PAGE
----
As a child, I was never told that if I did not believe a certain way, I was going to hell. I was never told that my friends who didn’t believe as I do were going to hell. I was never told that those who make different choices than I do, who live different lifestyles than I do were going to hell either. I was taught to be tolerant, to be kind, to be compassionate and forgiving.

I acknowledge that there is a brand of toxic Christianity that exists, that judges and belittles and demeans. I am a Mormon that grew up in the Southern United States. I have experienced such discrimination first hand. In high school, I had a boy tell me he didn’t want to date me anymore because his preacher told him I was going to hell for being Mormon. Notes were regularly left in my locker, inviting me to be saved, informing me that prayer meetings were being held on my behalf. Such gestures were particularly frustrating because I considered myself a person with a strong sense of who Jesus was and what role He played in my life.

I won’t try and tell anyone that all Christians, or all people of faith in general are perfect, but I will assert that to paint us all with one big brush–to push us all into a box of intolerant narrowmindedness, to imply that we are all scaring our children into following our footsteps with tales of fire and brimstone simply isn’t fair.

When my husband and I teach our children about God, we teach them that they have a right, even an obligation to study and pray and ponder so that they may learn for themselves. Of course, there is a level of blind obedience that exists with young children. But ultimately, each of my children will reach an age where they will have to decide for themselves what they believe. I guarantee when that day comes, they won’t have a mother standing over their head threatening damnation if they happen to choose a different path.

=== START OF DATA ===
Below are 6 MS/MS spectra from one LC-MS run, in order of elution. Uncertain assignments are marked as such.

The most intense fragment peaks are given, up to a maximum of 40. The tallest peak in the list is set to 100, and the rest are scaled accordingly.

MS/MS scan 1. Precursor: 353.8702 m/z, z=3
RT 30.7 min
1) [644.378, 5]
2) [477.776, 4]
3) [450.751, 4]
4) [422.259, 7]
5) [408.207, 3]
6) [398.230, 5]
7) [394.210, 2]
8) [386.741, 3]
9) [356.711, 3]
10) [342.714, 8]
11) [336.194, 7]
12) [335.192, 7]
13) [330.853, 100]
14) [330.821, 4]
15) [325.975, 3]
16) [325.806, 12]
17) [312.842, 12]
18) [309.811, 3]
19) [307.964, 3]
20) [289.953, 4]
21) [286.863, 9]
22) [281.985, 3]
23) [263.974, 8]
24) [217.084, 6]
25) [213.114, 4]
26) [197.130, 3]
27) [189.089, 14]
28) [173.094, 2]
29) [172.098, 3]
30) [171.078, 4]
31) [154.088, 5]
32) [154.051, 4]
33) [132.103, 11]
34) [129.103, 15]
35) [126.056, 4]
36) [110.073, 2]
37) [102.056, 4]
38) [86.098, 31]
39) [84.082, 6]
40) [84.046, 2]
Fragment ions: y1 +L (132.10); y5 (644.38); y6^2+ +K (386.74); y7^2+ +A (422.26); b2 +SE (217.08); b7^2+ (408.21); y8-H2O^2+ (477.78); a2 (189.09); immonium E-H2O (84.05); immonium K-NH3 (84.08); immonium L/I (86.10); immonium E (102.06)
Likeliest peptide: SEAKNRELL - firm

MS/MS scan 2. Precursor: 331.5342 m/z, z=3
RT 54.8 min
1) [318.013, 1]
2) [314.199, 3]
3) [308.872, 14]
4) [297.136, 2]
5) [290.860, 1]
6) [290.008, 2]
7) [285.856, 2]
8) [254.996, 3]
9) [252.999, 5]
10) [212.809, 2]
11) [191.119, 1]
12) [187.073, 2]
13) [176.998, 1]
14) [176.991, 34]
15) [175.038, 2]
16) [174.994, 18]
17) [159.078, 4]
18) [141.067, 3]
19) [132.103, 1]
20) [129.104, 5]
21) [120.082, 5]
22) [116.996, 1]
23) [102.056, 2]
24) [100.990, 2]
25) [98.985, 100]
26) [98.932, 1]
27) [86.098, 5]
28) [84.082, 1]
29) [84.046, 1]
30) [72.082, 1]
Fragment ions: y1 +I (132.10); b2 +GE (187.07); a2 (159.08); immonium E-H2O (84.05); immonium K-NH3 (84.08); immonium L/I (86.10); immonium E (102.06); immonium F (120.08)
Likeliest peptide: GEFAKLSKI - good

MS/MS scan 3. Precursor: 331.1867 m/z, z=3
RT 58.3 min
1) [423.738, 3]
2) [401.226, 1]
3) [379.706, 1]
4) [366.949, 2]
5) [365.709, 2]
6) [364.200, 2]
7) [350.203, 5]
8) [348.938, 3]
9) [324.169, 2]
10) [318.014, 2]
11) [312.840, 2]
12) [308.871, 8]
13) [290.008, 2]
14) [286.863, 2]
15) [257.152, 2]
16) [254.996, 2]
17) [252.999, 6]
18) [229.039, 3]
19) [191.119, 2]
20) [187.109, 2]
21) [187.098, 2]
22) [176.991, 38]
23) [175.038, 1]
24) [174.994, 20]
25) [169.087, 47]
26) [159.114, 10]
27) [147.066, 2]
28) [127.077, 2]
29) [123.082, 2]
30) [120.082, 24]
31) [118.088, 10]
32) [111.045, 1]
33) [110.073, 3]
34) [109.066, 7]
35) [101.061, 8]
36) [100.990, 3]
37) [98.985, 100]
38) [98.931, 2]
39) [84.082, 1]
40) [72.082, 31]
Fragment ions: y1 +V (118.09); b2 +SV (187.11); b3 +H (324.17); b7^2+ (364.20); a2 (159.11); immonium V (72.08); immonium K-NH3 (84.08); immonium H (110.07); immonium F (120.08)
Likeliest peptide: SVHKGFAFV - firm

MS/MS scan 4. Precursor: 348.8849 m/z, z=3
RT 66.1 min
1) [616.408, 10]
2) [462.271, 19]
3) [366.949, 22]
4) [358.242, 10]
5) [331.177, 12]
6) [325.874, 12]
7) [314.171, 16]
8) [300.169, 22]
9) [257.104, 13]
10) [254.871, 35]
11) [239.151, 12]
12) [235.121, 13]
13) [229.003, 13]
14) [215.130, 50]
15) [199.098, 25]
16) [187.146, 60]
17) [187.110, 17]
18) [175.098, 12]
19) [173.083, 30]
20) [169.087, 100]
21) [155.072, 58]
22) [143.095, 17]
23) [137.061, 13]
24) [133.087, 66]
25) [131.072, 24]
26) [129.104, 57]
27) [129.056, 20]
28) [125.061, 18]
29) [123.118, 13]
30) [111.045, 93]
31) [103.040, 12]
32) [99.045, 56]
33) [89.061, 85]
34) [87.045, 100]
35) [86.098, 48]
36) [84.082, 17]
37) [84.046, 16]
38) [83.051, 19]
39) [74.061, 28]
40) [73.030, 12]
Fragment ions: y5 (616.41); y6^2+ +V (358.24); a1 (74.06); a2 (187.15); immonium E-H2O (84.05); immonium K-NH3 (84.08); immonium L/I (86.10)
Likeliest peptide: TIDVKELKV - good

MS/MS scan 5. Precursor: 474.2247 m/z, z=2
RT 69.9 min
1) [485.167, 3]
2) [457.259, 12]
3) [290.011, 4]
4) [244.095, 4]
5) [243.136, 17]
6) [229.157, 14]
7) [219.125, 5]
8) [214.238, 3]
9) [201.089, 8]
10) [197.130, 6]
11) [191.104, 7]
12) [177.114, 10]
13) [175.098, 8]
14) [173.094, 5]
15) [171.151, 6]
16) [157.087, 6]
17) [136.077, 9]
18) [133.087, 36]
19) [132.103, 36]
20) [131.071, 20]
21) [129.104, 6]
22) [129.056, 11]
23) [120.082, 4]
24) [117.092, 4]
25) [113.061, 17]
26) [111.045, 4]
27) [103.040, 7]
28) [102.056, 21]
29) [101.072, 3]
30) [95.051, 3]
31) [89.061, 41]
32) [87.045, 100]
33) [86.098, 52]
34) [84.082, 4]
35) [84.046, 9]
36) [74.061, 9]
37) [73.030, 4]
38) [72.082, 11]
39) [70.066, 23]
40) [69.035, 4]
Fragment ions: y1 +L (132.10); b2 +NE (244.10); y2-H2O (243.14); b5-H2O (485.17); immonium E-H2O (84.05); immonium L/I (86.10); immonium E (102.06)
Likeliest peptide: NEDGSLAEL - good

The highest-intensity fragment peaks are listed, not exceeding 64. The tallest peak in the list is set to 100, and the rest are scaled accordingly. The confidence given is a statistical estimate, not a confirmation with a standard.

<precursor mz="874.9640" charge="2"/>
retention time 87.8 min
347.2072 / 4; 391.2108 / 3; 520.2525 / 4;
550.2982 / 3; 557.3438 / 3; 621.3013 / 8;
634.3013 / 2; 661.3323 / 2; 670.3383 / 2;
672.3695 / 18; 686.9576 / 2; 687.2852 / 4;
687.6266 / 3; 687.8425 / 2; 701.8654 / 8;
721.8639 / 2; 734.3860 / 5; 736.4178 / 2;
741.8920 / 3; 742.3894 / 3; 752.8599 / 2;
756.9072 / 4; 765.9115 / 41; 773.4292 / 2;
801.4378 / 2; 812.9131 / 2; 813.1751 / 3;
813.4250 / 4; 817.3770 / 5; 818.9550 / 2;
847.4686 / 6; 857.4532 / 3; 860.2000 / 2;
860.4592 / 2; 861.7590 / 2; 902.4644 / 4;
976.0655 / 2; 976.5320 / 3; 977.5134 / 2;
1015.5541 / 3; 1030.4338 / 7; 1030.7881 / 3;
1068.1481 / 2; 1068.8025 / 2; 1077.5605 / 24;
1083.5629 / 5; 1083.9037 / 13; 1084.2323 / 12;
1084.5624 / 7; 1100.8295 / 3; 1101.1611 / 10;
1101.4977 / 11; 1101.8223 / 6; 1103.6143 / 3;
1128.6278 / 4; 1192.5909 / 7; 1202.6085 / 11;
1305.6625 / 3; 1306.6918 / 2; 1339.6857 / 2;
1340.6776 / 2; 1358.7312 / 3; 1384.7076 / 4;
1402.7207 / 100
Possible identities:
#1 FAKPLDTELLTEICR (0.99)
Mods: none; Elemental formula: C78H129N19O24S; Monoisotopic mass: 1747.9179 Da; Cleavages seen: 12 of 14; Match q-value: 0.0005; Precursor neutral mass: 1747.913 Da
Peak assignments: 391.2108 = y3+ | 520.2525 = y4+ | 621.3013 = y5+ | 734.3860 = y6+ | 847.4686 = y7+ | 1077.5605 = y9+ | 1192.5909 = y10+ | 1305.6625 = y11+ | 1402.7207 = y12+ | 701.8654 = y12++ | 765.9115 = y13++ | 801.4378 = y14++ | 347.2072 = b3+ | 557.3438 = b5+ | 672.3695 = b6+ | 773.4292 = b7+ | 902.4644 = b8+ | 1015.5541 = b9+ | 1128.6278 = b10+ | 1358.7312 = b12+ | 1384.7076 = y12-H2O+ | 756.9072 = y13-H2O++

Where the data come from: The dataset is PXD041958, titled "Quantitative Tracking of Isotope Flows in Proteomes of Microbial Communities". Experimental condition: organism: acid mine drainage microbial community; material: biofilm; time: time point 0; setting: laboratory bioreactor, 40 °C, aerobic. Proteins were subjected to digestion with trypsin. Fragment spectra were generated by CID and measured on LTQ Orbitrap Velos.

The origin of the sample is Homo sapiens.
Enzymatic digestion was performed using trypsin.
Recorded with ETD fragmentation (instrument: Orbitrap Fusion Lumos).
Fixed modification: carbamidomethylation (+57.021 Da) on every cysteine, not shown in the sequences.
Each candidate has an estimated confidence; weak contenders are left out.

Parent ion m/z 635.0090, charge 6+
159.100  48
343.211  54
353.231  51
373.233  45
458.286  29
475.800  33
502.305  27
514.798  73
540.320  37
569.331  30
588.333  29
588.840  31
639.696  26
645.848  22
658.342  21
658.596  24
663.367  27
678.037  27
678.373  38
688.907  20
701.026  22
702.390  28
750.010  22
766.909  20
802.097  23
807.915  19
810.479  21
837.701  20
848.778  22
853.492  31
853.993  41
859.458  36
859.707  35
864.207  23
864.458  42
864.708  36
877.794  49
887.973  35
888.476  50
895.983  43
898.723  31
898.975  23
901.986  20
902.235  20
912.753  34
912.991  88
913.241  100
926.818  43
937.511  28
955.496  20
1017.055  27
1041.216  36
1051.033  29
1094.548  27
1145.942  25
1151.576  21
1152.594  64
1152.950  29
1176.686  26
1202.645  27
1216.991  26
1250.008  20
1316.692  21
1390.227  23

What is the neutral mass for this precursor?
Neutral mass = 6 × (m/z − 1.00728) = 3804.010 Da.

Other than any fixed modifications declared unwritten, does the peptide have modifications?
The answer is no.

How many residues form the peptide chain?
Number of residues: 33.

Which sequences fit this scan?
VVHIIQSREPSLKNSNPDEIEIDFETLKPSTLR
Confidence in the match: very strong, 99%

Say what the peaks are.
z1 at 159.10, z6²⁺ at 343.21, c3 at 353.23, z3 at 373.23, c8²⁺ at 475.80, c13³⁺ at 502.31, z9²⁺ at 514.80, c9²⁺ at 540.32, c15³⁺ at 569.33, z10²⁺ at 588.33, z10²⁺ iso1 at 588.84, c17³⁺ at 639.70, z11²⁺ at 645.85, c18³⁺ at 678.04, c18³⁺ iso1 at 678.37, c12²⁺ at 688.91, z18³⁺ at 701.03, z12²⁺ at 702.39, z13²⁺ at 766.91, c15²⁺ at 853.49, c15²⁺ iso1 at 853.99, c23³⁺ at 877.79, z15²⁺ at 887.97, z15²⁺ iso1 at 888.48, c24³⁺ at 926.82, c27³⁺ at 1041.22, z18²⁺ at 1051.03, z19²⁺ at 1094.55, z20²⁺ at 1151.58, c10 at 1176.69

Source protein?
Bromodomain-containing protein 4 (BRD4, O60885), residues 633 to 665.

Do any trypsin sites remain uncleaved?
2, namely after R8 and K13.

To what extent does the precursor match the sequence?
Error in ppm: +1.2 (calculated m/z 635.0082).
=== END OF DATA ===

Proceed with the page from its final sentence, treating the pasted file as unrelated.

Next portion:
The thing is, I feel this way not in spite of my faith in God, but because of it. Because the God that I know is good and gracious and kind and loves us all. And that’s what my children are taught in church.

Divine Love Loans

Early this morning, all I wanted to do was cry. Morning sickness was knocking me flat – I’d already thrown up twice, and it wasn’t yet 9 AM. Henry and I had to be at preschool in an hour, Ivy was awake in her crib, calling over and over for me to get her up, and I hardly had the strength to pick myself up off the bathroom floor.

“Heaven help me,” I said, in utter exasperation. And then, it occurred to me… heaven help me.

I pulled myself to my knees and said a quick prayer, pleading with the Lord to give me the strength that I lacked.

And He did.